In her formidable repertoire of photographic projects made over the past 10 years or so, Hackett, who had previously trained as a psychologist, has been consistently drawn to environments that are contrived, or odd, or uneasy, in ways revealing of human life and relations: artificially maintained lawns, embassies, the shifting ground of southern California along the fault line, the law courts, a hotel that was also a film set, the sleeping city at night. It amounts to a rich, expansive body of work.
Consistency of vision and ideas
Galway Arts Centre has produced a publication, in an edition limited to 500 copies, following on from Joanna Kidney’s outstanding exhibition there last December and January, we are hurtling into the future. As with the show, the publication draws on and documents a lengthy working process involving many other people. Not just the Mermaid Arts Centre, Wicklow County Arts Office and the Ballinglen Arts Foundation, though all were constructively involved, but also some 180 individuals who collaborated in the making of Kidney’s immersive installation, A Metamurmuration, and dancer Laidain Herriott, with whom she made a video work, Skimming Stones.
Kidney also showed a substantial series of encaustic paintings. In all, it sounds like a varied enterprise but beyond the surface variety it is unified by the consistency of her vision and her ideas. In particular, two apparently opposed but actually linked ideas seem to underlie her work: the one and the many. That is how, on the one hand, we experience the world from the point of view of a distinct, individual consciousness, while on the other each individual is actually a complex amalgam of myriad processes and systems – and a minute constituent of an immense, dynamic universe. Duality and opposites turn up throughout her work: movement and stillness, chance and design, particle and duration and stasis, repetition and change.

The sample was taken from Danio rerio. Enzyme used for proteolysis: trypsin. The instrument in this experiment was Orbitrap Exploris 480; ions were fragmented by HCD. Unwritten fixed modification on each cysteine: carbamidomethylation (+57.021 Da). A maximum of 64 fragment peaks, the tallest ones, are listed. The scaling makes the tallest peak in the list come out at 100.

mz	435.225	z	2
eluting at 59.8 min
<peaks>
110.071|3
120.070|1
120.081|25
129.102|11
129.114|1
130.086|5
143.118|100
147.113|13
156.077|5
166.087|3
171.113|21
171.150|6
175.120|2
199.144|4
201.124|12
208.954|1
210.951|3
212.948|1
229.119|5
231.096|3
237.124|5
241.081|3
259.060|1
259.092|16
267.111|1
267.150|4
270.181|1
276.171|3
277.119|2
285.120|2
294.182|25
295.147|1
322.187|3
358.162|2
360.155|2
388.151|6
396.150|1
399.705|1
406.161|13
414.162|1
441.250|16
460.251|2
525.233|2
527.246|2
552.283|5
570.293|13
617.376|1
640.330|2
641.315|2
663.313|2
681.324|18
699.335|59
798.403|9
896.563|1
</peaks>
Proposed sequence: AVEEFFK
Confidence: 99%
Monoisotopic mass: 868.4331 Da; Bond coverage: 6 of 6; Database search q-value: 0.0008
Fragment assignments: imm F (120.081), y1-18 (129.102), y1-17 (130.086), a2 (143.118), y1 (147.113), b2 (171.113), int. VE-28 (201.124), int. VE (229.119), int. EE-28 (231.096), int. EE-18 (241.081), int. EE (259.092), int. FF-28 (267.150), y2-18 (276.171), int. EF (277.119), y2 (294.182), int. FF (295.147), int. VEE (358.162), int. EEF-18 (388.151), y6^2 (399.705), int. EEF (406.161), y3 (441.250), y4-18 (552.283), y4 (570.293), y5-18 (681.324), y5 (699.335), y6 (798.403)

Her paintings are process-based rather than representational. They emerge through rhythmic mark-making with gradual shifts and inflections, like blocks of music. Line is prominent, and as Maeve Mulrennan notes, her way of painting is close to drawing. It is also close to dance in that it is so closely based on repeated movement and variation. “The often unconscious repetition of line is, for the painter, as much about muscle memory as it is for the dancer.”
In Skimming Stones, Herriott responds to and interacts with a number of Kidney’s sculptural pieces, which could be described as three-dimensional drawings. Visitors to Metamurmuration were put in exactly that position: to make your way through the space was to negotiate a forest of tiny suspended felt forms. Finnbar Howell contributes a poem that encompasses the several areas of endeavour eloquently, and the small volume is a thoughtful, useful summary of Kidney’s work to date.
We are hurtling into the future, Joanna Kidney, Maeve Mulrennan, Finnbar Howell (Galway Arts Centre) is available at the Galway Arts Centre or via galwayartscentre.ie and joannakidney.com